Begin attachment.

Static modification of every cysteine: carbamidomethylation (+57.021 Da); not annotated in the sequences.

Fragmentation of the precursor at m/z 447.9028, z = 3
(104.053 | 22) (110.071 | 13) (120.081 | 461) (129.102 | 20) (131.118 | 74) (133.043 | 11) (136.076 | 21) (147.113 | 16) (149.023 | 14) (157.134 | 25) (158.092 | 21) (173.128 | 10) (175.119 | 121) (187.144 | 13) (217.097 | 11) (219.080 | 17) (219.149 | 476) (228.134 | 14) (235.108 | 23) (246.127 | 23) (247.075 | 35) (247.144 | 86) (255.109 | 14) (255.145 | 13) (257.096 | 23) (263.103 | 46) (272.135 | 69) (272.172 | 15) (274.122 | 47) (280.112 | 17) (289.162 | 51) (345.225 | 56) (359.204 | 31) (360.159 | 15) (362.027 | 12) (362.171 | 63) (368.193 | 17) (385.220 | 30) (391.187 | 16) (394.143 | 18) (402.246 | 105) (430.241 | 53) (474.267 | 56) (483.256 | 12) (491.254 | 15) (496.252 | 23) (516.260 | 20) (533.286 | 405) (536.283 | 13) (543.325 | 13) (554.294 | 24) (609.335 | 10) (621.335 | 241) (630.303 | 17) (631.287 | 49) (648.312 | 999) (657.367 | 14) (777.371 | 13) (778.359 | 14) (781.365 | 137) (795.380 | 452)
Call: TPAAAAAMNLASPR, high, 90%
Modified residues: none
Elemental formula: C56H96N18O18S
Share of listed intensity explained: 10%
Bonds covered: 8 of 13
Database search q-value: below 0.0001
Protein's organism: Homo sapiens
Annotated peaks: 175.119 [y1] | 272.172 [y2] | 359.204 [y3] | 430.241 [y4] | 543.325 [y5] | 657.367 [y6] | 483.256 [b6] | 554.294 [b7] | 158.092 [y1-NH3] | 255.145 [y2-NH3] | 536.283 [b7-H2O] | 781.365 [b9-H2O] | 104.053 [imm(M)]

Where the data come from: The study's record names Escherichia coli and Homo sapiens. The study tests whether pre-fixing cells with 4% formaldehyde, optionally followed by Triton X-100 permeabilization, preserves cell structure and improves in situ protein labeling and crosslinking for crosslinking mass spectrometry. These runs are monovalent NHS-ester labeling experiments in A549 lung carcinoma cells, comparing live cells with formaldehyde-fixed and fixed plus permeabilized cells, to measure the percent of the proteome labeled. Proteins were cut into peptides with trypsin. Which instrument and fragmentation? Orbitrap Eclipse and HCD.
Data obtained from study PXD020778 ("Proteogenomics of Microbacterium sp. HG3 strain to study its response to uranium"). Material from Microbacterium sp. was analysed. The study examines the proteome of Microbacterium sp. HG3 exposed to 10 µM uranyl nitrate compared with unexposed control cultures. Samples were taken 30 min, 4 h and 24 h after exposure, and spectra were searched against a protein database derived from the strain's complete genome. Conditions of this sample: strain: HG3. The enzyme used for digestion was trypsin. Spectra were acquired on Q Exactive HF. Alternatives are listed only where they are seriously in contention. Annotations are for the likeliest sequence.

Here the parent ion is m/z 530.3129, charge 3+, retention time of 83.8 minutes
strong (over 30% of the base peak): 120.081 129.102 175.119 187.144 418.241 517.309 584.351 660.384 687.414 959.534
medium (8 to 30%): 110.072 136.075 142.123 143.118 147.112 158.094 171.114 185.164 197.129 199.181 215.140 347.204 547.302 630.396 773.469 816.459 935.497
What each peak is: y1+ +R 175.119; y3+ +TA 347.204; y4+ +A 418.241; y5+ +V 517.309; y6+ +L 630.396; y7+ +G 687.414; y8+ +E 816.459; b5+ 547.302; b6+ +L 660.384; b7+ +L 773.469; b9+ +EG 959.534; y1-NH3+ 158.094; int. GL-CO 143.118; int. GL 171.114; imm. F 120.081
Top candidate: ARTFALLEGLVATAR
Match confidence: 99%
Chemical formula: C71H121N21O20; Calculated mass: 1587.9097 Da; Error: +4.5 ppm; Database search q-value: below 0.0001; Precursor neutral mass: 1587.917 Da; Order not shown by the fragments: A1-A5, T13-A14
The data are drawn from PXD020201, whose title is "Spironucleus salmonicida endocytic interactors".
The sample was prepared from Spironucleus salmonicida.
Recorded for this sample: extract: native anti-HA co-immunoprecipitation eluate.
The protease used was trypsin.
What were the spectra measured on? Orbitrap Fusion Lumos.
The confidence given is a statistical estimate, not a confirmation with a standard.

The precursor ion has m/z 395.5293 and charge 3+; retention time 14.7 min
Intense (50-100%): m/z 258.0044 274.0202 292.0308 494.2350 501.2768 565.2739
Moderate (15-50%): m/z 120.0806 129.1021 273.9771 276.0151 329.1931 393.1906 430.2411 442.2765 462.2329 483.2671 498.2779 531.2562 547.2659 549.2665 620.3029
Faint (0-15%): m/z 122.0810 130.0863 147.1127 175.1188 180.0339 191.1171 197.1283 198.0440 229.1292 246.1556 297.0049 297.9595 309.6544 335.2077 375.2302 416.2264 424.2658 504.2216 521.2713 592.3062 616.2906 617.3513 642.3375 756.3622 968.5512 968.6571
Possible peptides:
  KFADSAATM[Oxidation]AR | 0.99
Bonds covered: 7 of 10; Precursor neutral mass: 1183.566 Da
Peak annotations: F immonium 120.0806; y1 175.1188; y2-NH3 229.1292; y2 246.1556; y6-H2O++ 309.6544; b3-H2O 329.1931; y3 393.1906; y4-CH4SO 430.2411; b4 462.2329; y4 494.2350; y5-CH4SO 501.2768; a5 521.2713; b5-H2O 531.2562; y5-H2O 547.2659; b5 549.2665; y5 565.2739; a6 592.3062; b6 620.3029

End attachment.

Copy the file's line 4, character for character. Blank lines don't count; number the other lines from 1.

Call: TPAAAAAMNLASPR, high, 90%